Slush Puppie is now running the majority of its business operations in the cloud to support its European markets, now that it has signed a deal with Coca Cola to manufacture and distribute frozen drinks across the continent.
Slush Puppie is running the majority of its business operations in the cloud to support its European markets, now that it has signed a lucrative new deal with Coca-Cola to manufacture and distribute frozen drinks across the continent.
Slush Puppie UK is a family-owned business which has manufactured and distributed the popular recipe created in the US since the early 1970s.
Since signing the contract with Coca Cola, it has replaced its Sage 500 accounting tool and combination of its ERP tool, Access and Excel, to manage enterprise resource planning (ERP).
To fulfil its orders, the UK manufacturer bought one of the largest European distributors, acquiring two new French and Dutch sites in the process. It needed a central platform plus features to easily calculate currency and VAT regulation discrepancies across varying European states to continue its European growth, and “we knew with Sage it just wasn’t going to work,” Julian Reid, Group Operations Director, at Slush Puppie said.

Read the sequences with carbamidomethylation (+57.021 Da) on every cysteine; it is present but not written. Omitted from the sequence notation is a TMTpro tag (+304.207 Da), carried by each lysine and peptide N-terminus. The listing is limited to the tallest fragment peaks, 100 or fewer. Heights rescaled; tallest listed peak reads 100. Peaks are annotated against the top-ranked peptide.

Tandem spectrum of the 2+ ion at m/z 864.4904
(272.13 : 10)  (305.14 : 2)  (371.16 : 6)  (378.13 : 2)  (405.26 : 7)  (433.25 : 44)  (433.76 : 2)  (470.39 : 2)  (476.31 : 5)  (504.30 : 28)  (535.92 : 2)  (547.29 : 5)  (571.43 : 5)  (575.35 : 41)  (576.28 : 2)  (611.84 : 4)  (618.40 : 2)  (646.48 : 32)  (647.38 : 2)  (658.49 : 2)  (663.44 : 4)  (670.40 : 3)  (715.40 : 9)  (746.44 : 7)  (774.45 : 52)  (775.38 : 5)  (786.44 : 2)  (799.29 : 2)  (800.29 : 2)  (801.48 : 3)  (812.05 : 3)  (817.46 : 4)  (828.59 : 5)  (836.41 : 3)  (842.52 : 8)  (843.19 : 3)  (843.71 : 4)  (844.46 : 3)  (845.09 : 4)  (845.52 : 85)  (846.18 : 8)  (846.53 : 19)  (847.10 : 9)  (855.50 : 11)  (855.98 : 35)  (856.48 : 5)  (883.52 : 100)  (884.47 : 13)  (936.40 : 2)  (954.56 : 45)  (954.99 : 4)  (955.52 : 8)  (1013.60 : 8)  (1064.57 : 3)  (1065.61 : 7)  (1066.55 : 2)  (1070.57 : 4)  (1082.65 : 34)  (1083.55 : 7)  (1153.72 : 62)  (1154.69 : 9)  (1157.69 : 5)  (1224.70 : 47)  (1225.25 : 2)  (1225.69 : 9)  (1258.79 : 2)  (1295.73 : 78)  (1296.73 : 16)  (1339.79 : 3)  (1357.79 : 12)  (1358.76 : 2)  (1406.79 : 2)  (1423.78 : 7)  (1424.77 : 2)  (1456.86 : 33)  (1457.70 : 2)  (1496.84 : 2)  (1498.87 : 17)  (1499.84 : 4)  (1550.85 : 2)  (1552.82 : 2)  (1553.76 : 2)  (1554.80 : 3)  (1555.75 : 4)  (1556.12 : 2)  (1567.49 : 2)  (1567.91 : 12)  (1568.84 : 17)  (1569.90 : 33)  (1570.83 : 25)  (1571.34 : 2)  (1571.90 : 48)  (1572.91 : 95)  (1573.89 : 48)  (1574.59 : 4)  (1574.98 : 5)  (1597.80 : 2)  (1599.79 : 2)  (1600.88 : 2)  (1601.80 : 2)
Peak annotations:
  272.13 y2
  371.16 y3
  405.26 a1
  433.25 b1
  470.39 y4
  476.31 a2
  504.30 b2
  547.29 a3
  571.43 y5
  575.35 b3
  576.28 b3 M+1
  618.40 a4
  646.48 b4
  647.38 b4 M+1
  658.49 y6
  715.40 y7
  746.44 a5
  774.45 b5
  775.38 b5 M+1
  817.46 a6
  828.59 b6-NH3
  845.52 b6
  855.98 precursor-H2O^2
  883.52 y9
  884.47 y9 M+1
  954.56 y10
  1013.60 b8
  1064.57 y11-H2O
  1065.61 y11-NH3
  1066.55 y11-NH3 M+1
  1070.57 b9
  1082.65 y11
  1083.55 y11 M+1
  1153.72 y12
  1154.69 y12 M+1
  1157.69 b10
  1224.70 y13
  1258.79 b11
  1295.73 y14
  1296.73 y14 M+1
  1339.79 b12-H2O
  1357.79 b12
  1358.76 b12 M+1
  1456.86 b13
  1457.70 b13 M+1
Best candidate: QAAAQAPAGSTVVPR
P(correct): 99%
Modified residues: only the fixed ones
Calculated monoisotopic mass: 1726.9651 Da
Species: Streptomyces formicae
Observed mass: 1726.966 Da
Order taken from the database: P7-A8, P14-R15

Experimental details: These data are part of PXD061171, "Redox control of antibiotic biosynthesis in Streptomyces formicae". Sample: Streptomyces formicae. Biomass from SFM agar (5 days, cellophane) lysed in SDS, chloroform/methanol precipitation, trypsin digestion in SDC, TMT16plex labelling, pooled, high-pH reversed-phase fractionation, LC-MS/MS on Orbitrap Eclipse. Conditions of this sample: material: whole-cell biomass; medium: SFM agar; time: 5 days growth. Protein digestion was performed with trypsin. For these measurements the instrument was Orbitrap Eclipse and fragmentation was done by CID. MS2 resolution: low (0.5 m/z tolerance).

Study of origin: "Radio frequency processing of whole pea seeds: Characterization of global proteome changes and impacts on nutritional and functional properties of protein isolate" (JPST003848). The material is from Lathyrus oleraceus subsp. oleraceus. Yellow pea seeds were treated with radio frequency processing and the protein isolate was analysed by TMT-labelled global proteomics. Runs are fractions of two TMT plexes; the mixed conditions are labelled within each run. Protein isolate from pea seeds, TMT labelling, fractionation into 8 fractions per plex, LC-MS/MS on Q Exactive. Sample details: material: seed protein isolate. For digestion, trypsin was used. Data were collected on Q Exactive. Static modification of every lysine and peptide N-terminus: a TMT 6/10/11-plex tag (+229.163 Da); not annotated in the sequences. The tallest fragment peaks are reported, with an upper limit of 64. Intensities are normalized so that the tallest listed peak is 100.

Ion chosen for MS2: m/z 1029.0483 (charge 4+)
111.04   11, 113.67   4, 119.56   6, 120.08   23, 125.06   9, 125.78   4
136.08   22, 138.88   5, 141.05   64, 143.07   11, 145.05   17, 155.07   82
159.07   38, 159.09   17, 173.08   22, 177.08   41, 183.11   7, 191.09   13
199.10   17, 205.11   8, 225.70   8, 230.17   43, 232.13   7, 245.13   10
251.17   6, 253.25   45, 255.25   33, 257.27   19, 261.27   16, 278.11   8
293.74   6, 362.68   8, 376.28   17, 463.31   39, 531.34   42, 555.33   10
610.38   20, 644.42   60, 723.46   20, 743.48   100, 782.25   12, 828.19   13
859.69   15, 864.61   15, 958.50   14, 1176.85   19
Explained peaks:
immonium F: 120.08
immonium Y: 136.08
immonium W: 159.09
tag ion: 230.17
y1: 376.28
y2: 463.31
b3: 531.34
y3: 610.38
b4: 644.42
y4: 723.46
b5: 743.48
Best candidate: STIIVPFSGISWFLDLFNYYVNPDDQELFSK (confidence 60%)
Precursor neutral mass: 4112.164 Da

The organisation struggled to determine its stock, costings, profit margins and asset management with the legacy Sage product, which required several developers to build applications to firefight. Reporting took up the time of more than one full-time employees time, simply to pull data into spreadsheets.
Since January, forty of Slush Puppies’ employees are using Netsuite to record raw material, manage warehousing and stock control as well as financials on the NetSuite OneWorld SaaS subscription.
Cultural change to the cloud
During the transition, UK company underwent a cultural change when weaning workers from legacy Sage to the new systems. But queries were over usability, not dependancy on off-premise servers, Reid revealed.
He told ComputerworldUK that the benefits to hosted solutions far outweighed any security concerns, and automatic upgrades and improved availability from Netsuite were the main drivers. “For us, hardware doesn’t make sense,” he added.
Although Reid said it was too early to calculate an exact return on the investment it has put into NetSuite, he told ComputerworldUK that he was certain it had already begun to pay off and the implementation was “smooth”, with only a handful of customers aware of any disruption underpinning its trading.
The organisation have a five-year growth plan that it hopes will see it expand out of Europe, and SaaS will underpin its international business processes.
“Our plan is to keep on growing. The great thing about NetSuite OneWorld is that, as we move into other countries, it’s going to be easy to add new subsidiaries while retaining complete visibility over business performance from within a single system. As the business grows, we need to control spend and efficiency.”